This definition, which seems to be acquiring more importance due to the arise of certain platforms such as Airbnb, is left relatively open by the IRS, establishing that each particular case will be determined as one or the other in the corresponding audit process. Nevertheless, the IRS still gives a few hints, for example, in Ruling No. 1.034, in which it indicates that, in such case, the features and location of the cabins determine that the services shall be deemed touristic accommodations, or in Ruling N. 1.036, in which it states that there is no predetermined term that allows to distinguish a lease from hotel services.


Ruling No. 1049, April 17th of 2019

In the context of a revocable donation of social rights of a limited liability company, which has similar effects as those of an usufruct, the IRS solves a situation that would seem quite counter-intuitive in respect with the attributed tax regime, being useful to keep it in mind.

On Ruling No. 1.049 of 2019, the IRS ratifies the criterion which determines that, in the case of a revocable donation or when constituting an usufruct over social rights of a company host to the attributed tax regime, although, for tax purposes, the income will be attributed to the bare owner (nudo propietario), the usufructuary will be entitled to withdraw the profits, benefitting from their quality as non-taxable income as a consequence of having been attributed, and therefore, having complied with all their tax obligations.


Rulings No. 1182,  No. 1183 and No.1184 , April 30th of 2019

The last tax reform (Law No. 20.780) restricted the use of the Territorial Tax as credit against the First Category Tax (Corporate Tax), especially regarding non-agricultural real estate, maintaining the possibility to use it only in the case of construction or real estate companies that build or commission to build real estate for their subsequent sale.

In this context, the IRS solves two different situations. On one hand, in rulings No. 1.182 and No. 1.183, the IRS interprets that if the real estate is given in a lease to purchase contract (lease with a purchase option), this gives place to a sole contract in which all the rents are linked to the transfer of the property, thus, the Territorial Tax may be used as credit during all the time in which the contract remains in force. On the other hand, Ruling No. 1.184 solves that if the properties are simply leased while put up for sale, the Territorial Tax may only be used as credit against the profits which arise in the sale of real estate.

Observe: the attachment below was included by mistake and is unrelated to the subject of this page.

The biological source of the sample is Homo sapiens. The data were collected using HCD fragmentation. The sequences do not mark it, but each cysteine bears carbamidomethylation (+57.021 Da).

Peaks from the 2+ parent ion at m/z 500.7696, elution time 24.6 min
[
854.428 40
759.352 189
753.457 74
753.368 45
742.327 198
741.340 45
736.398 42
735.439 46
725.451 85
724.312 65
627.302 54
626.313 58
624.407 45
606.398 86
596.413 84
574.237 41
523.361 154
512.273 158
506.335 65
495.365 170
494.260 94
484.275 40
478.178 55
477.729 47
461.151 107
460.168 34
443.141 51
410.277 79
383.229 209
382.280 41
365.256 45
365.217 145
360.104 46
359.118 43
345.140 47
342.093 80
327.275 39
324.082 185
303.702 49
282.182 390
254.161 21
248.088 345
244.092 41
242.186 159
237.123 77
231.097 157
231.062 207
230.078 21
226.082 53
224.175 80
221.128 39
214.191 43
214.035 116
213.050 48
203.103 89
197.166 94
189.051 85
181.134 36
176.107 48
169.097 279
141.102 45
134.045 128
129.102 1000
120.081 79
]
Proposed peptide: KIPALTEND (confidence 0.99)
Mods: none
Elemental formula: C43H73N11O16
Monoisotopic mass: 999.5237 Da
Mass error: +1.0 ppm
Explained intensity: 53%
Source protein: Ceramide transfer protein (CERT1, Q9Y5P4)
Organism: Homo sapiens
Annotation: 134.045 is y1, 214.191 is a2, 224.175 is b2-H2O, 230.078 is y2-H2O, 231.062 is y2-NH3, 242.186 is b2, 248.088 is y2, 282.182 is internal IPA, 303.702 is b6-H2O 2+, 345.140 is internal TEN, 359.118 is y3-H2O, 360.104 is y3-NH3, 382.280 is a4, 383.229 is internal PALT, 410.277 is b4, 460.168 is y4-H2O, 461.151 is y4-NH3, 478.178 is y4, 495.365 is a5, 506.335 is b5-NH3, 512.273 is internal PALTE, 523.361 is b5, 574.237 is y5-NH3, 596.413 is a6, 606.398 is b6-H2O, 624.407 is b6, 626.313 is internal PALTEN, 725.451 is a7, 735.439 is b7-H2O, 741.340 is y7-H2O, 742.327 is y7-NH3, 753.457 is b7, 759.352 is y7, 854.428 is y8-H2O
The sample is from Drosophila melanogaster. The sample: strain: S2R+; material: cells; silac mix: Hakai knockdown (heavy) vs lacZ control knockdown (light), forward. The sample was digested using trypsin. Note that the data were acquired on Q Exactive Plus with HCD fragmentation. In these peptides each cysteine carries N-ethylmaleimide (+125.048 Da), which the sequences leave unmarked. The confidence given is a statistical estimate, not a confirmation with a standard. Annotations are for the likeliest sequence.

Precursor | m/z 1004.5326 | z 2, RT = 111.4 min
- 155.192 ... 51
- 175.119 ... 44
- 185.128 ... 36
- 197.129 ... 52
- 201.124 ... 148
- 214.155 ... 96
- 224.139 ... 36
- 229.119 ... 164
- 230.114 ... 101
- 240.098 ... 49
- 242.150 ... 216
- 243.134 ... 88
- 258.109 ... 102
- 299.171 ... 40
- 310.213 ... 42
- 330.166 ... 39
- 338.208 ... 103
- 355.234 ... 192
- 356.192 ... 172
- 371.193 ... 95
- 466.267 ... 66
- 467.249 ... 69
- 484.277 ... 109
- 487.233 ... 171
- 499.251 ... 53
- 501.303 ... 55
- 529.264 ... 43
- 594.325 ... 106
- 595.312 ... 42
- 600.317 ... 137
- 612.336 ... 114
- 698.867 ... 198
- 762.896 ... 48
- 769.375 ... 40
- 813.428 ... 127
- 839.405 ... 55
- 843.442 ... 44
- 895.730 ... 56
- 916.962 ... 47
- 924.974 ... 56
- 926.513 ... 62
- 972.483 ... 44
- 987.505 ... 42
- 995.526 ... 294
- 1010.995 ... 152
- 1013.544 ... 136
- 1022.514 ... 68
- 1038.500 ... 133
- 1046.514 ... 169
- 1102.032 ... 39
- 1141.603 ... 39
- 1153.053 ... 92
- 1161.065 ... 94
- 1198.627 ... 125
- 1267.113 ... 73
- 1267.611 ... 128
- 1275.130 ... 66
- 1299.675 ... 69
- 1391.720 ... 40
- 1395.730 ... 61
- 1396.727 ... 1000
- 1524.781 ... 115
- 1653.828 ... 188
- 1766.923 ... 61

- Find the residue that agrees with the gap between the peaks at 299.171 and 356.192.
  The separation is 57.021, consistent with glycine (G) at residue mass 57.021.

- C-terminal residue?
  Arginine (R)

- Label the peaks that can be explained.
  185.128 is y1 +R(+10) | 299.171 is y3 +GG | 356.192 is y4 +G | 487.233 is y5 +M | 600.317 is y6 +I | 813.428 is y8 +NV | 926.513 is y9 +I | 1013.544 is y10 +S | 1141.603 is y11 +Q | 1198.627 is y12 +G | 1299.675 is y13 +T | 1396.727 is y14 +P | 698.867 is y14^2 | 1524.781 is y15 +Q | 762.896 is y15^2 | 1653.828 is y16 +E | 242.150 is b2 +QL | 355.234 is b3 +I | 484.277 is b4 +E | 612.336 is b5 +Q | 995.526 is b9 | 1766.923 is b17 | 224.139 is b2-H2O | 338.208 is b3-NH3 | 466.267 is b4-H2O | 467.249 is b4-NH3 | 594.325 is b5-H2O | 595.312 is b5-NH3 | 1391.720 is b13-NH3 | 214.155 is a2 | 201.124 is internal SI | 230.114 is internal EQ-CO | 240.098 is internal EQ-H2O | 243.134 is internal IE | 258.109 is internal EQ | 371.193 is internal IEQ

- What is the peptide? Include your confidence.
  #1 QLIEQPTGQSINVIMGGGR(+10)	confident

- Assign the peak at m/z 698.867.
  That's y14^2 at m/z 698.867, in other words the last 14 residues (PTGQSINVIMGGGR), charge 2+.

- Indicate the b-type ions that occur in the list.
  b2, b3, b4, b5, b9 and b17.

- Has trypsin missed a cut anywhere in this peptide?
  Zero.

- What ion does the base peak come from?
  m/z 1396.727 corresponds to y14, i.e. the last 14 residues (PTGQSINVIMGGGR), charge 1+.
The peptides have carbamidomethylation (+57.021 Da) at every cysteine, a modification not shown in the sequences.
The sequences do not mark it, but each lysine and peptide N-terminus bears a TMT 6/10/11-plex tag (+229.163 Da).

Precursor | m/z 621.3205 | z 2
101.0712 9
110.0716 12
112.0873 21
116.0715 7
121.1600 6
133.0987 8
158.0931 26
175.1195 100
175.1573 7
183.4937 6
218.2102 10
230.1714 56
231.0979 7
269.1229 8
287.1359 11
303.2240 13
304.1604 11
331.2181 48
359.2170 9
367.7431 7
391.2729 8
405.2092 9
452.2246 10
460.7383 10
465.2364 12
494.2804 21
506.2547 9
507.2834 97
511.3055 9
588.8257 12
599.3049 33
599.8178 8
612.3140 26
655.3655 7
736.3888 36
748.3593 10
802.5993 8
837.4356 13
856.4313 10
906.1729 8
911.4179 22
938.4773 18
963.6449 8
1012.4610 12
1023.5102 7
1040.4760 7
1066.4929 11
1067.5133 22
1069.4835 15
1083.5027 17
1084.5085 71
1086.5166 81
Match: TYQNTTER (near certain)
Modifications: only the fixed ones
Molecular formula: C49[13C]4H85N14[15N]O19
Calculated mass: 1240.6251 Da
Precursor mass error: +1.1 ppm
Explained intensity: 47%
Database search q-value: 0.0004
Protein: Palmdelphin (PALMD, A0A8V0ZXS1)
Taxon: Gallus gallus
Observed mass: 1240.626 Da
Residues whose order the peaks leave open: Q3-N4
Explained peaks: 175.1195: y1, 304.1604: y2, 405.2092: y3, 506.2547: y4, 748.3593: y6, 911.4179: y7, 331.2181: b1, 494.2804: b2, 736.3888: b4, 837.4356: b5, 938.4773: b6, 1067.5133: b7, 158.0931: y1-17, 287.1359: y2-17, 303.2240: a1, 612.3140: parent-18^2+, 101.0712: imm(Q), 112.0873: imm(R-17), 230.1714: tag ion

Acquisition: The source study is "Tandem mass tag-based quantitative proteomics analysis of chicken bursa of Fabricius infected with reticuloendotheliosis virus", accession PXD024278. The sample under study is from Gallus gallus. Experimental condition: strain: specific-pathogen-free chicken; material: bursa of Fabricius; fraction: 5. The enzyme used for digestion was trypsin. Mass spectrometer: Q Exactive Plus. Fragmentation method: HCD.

Ruling No. 868, April 2nd of 2019

In the last tax reform (Law No. 20.780), as a consequence of broadening the application of the VAT to the sales of real estate made by habitual sellers (i.e. real estate companies) and not only by construction companies, as it was before, a transitory article was included in the Law which allowed people who had executed a promise to purchase agreement on real estate before January 1st of 2016, but that later executed the purchase contract, to still benefit from the VAT exemption, even if the new law was already in force.

This ruling refers to the assignment of these promise agreements, it is to say, the transfer of these promises to allow a different person from the one who originally subscribed the agreement, to execute the purchase contract. The IRS indicates that the assignment is valid and that, in theory, the exemption should still apply in favor of whom indeed subscribes the purchase. However, the IRS sends a message, making it clear that it may use all of it legal powers to verify that such acts do not have the sole purpose of obtaining the VAT exemption, in accordance with what is set forth in the general anti avoidance rule.